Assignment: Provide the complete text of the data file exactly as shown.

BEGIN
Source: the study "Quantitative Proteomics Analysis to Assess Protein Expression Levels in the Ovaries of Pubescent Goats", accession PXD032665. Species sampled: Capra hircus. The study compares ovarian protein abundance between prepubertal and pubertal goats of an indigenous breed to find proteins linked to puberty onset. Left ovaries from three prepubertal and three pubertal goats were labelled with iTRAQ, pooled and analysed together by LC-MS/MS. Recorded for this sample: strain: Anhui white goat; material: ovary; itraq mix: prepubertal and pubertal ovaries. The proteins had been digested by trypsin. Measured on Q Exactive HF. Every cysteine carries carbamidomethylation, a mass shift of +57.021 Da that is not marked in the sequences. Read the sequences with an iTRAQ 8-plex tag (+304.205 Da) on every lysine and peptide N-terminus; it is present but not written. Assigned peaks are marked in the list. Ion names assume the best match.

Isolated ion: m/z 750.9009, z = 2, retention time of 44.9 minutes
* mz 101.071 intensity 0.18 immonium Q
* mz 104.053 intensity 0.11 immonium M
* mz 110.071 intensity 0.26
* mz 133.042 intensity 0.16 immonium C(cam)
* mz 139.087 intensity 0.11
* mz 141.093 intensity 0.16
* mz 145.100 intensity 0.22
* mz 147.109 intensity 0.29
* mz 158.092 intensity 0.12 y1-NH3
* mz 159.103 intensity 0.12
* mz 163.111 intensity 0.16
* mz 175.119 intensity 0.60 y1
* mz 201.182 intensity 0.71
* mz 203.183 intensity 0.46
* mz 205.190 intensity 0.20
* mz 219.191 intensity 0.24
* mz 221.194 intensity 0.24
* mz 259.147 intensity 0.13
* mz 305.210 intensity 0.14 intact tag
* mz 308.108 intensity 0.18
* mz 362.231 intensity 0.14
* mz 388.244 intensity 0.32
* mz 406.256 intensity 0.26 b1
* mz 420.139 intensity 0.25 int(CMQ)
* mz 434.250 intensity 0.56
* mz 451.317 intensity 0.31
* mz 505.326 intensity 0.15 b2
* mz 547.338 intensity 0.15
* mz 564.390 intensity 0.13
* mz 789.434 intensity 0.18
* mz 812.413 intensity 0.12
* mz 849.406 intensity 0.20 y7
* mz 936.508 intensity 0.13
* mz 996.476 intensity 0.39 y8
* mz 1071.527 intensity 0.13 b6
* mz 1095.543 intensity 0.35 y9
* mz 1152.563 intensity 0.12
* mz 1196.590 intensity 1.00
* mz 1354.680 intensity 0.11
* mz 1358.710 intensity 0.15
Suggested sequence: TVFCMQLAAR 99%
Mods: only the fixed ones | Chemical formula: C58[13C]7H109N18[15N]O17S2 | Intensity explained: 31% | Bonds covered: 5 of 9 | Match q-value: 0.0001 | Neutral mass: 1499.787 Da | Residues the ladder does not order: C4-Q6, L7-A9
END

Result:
Source: the study "Quantitative Proteomics Analysis to Assess Protein Expression Levels in the Ovaries of Pubescent Goats", accession PXD032665. Species sampled: Capra hircus. The study compares ovarian protein abundance between prepubertal and pubertal goats of an indigenous breed to find proteins linked to puberty onset. Left ovaries from three prepubertal and three pubertal goats were labelled with iTRAQ, pooled and analysed together by LC-MS/MS. Recorded for this sample: strain: Anhui white goat; material: ovary; itraq mix: prepubertal and pubertal ovaries. The proteins had been digested by trypsin. Measured on Q Exactive HF. Every cysteine carries carbamidomethylation, a mass shift of +57.021 Da that is not marked in the sequences. Read the sequences with an iTRAQ 8-plex tag (+304.205 Da) on every lysine and peptide N-terminus; it is present but not written. Assigned peaks are marked in the list. Ion names assume the best match.

Isolated ion: m/z 750.9009, z = 2, retention time of 44.9 minutes
* mz 101.071 intensity 0.18 immonium Q
* mz 104.053 intensity 0.11 immonium M
* mz 110.071 intensity 0.26
* mz 133.042 intensity 0.16 immonium C(cam)
* mz 139.087 intensity 0.11
* mz 141.093 intensity 0.16
* mz 145.100 intensity 0.22
* mz 147.109 intensity 0.29
* mz 158.092 intensity 0.12 y1-NH3
* mz 159.103 intensity 0.12
* mz 163.111 intensity 0.16
* mz 175.119 intensity 0.60 y1
* mz 201.182 intensity 0.71
* mz 203.183 intensity 0.46
* mz 205.190 intensity 0.20
* mz 219.191 intensity 0.24
* mz 221.194 intensity 0.24
* mz 259.147 intensity 0.13
* mz 305.210 intensity 0.14 intact tag
* mz 308.108 intensity 0.18
* mz 362.231 intensity 0.14
* mz 388.244 intensity 0.32
* mz 406.256 intensity 0.26 b1
* mz 420.139 intensity 0.25 int(CMQ)
* mz 434.250 intensity 0.56
* mz 451.317 intensity 0.31
* mz 505.326 intensity 0.15 b2
* mz 547.338 intensity 0.15
* mz 564.390 intensity 0.13
* mz 789.434 intensity 0.18
* mz 812.413 intensity 0.12
* mz 849.406 intensity 0.20 y7
* mz 936.508 intensity 0.13
* mz 996.476 intensity 0.39 y8
* mz 1071.527 intensity 0.13 b6
* mz 1095.543 intensity 0.35 y9
* mz 1152.563 intensity 0.12
* mz 1196.590 intensity 1.00
* mz 1354.680 intensity 0.11
* mz 1358.710 intensity 0.15
Suggested sequence: TVFCMQLAAR 99%
Mods: only the fixed ones | Chemical formula: C58[13C]7H109N18[15N]O17S2 | Intensity explained: 31% | Bonds covered: 5 of 9 | Match q-value: 0.0001 | Neutral mass: 1499.787 Da | Residues the ladder does not order: C4-Q6, L7-A9